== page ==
D'Antoni received a three-year deal worth $12 million and includes a team option after a phone interview Saturday, the day the Lakers met for an extended face-to-face session with Jackson, the 11-time NBA championship coach who reportedly made steep contract demands that included restricted travel and upfront money.
D'Antoni doesn't have a sparkling postseason resume -- he's never coached in the NBA Finals -- but his reputation as an innovative offensive mind made him an attractive fit for a team trying to move far from the slow-paced Princeton offense coach Mike Brown implemented.
Interim coach Bernie Bickerstaff could remain at the head of the Lakers bench for Tuesday's game at Staples Center against the Spurs. D'Antoni had knee surgery weeks ago and doesn't have full mobility.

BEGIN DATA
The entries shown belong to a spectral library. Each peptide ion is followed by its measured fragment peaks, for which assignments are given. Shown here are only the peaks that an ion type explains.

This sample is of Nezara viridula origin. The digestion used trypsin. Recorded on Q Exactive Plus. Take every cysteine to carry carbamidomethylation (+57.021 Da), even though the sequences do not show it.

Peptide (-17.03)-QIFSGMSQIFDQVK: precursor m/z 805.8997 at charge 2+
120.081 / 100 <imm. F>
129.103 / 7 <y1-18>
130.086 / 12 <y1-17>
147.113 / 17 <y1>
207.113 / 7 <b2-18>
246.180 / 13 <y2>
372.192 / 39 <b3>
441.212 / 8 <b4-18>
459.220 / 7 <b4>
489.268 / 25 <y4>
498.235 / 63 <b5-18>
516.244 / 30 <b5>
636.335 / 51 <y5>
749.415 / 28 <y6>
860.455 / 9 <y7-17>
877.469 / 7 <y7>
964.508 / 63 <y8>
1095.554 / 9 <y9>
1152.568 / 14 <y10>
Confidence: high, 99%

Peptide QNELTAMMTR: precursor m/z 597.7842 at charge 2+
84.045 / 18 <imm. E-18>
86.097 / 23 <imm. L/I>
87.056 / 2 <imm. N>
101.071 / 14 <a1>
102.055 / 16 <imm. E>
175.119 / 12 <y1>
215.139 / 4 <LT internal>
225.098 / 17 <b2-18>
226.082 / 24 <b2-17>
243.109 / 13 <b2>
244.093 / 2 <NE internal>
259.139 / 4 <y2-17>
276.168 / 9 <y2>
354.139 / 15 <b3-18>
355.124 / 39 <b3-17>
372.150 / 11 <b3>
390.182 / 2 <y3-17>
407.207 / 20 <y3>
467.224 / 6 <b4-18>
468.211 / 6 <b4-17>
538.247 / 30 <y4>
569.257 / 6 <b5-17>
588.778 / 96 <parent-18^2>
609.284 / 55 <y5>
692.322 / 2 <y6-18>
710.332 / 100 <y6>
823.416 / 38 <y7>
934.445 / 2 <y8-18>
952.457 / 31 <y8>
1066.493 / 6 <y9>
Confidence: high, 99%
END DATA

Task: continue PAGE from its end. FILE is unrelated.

Bickerstaff won his first two games since a 1-4 start led to Brown's dismissal Friday.
D'Antoni's offense thrives at a fast-breaking pace and values shots over possessions. Both Kobe Bryant, who grew up in Italy watching D'Antoni play in that country's pro league, and point guard Steve Nash -- to date, D'Antoni's star pupil and a boisterous admirer of his offensive style and approach to coaching -- were consulted by general manager Mitch Kupchak and team owner Dr. Jerry Buss.
Jackson, 67, coached the Lakers to seven NBA Finals in 11 seasons in Los Angeles.